LG has just taken the covers off its G3, the company’s latest Android flagship which boasts a 5.5-inch screen with a resolution and pixel density higher than any other phone.
Being a range-topping flagship, the G3 will go up against the HTC One (M8), Samsung Galaxy S5 and Sony Xperia Z2. We've spent a couple of hours comparing the four Android flagships to come up with an early verdict on which is best, ahead of a full group test next month.
As smartphone spec sheets start to align and it’s less easy than ever to spot the powerhouses from the weaklings, design is beginning to play a major role in smartphone production. First HTC led the Android charge from plastic to aluminium, then Sony followed and now LG has seriously upped its aesthetic game, leaving the Samsung Galaxy S5 something of an odd-one-out for sticking with glossy plastic and shiny fake chrome.
The LG G3 has a brushed metal finish similar to that of the One (M8), but instead of using an aluminium chassis, the LG is plastic with a finish which feels like metal. The company did this to save on weight, and it’s paid off - the G3 looks and feels every bit as premium as the One (M8) and has a larger screen, but weighs less and is equally thin.
Sony could also learn a lesson or two from LG in reducing bulk and improving that all-important screen-size-to-footprint ratio.
Line the G3 up with a Z2, Galaxy S5 and One (M8), and all phones are similarly sized - and despite the LG having the largest screen, it’s actually smaller than the Sony, the same as the HTC, and slightly taller than the Samsung. Packing a screen half an inch larger than the HTC in a phone the same size is a remarkable feat by LG.
Following on from last year’s G3, the new LG features rear-mounted buttons for turning the handset on and adjusting the volume. Awaking and unlocking the phone is done with Knock Code - tapping a user-defined pattern on the screen when the phone is asleep, negating the need for a more easily-accessible power button. LG has also rid the G3 of a home button, giving the handset the most minimal look of the bunch.
Both the Galaxy S5 and Xperia Z2 are waterproof, but the HTC and LG are not; the S5 and G3 have removable batteries, whereas the One and Z2 do not.
This is where the LG G3 knocks its competition out of the park. A 5.5-inch display with a resolution of 1440 x 2560 and a pixel density of 535 per inch gives a sharpness and clarity never seen on a smartphone - or even a tablet - before. It’s called Quad-HD and means the G3 has 200 more pixels per square inch than the iPhone 5s and its Retina display.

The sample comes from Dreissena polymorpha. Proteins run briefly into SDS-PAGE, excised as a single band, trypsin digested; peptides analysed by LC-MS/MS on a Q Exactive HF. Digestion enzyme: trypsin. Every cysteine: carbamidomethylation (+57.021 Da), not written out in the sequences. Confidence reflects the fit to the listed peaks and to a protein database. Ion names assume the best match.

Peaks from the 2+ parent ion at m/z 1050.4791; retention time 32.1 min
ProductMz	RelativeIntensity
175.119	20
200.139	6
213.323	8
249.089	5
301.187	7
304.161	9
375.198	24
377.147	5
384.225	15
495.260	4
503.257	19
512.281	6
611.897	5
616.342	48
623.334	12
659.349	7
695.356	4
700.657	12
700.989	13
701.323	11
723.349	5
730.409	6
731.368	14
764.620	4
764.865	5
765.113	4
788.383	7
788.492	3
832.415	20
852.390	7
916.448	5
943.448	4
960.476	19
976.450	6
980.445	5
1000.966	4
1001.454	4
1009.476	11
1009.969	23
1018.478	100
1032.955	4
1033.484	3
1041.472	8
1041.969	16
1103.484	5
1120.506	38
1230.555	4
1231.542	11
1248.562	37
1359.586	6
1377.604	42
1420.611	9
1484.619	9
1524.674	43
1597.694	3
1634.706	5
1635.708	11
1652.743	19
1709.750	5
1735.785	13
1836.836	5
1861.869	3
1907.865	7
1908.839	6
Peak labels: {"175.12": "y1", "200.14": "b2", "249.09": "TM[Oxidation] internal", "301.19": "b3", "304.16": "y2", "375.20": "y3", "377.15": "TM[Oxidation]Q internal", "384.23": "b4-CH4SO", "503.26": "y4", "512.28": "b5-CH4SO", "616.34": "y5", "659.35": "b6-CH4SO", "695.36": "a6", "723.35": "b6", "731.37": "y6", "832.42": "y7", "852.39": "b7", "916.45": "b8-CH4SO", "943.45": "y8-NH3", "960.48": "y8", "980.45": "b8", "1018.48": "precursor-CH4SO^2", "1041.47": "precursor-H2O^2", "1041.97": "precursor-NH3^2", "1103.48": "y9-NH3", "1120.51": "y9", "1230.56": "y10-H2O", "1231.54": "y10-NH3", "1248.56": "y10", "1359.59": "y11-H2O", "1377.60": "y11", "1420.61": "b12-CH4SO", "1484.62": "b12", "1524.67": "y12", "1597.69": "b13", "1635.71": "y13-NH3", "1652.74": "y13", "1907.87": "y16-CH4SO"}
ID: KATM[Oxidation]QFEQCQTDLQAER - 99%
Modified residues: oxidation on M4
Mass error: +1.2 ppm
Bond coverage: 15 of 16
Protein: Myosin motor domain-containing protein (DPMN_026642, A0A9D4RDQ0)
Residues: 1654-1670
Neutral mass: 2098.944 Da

Some may argue why you need so many pixels on a (relatively) small screen, when televisions and even Retina-screened MacBook Pros can’t match the G3 for pixel density, but LG seems convinced and claims far superior image quality over its rivals - again, we’ll have to wait for our review unit to arrive before knowing for sure if these claims ring true. After an hour or so with the G3, we’re struggling to argue with LG’s claims - the G3’s screen is simply beautiful.
The Galaxy S5, One (M8) and Xperia Z2 all have screen resolutions of 1920 x 1080 and pixel densities of around 430 per inch. For us, the S5 has the brightest screen, and while the colours can look slightly artificial due to high saturation, it’s the best Android screen on the market, followed closely by the One (M8), which is also excellent. The Z2 left us disappointed with its lack of brightness making it very difficult to use on a sunny day.
From what we’ve seen so far, the LG G3’s screen looks to be an absolute stunner - again, we’ll have lots more in a full review and four-way group test soon.
This is where all four devices put up a hell of a fight, with the Samsung and Sony both producing beautiful shots, while the HTC’s Duo depth sensor makes some great blurred-background images with minimal effort.